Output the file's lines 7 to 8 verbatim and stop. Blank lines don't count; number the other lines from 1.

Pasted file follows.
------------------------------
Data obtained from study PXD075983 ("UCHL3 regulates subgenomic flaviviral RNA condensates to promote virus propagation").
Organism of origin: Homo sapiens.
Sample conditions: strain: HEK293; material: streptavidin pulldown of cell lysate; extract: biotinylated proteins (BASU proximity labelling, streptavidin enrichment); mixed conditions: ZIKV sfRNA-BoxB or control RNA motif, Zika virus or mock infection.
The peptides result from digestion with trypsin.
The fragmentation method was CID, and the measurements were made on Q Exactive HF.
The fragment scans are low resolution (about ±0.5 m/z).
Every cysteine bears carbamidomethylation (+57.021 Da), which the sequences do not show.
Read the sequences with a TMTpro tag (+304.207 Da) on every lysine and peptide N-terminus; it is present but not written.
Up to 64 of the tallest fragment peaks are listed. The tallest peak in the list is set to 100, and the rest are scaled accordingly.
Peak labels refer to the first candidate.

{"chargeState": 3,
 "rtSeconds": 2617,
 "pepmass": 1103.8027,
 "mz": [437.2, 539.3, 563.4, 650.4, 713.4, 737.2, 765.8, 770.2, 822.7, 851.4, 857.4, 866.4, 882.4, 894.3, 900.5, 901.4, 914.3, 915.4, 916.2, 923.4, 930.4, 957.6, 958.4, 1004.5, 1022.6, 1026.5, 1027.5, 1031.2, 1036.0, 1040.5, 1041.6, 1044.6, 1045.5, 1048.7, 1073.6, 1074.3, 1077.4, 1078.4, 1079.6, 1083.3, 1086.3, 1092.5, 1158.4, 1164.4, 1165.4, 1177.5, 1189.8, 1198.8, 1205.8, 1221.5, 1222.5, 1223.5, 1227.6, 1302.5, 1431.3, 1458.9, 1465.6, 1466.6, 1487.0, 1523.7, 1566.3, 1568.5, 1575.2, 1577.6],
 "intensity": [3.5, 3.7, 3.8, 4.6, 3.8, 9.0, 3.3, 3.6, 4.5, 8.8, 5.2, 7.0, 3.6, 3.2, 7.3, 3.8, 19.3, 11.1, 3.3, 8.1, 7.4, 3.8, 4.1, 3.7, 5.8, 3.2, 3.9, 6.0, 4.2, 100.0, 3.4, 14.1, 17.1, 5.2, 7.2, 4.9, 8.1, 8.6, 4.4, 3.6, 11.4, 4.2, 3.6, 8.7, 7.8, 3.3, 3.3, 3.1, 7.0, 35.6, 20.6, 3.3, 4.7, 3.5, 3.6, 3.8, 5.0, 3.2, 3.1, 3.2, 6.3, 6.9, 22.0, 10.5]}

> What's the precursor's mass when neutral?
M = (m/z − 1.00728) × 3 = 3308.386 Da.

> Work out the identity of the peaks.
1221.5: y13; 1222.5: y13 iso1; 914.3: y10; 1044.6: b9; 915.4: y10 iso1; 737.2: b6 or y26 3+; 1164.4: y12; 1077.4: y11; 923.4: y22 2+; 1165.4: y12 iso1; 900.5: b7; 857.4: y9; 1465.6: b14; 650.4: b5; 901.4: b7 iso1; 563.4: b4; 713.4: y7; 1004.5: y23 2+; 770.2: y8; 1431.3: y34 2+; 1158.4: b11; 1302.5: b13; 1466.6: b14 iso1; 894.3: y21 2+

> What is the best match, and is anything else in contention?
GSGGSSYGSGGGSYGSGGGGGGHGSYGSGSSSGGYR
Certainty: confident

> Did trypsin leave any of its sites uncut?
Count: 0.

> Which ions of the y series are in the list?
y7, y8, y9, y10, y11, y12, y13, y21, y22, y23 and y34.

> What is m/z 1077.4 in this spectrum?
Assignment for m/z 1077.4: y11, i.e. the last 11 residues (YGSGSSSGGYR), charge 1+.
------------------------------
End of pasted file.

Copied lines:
Every cysteine bears carbamidomethylation (+57.021 Da), which the sequences do not show.
Read the sequences with a TMTpro tag (+304.207 Da) on every lysine and peptide N-terminus; it is present but not written.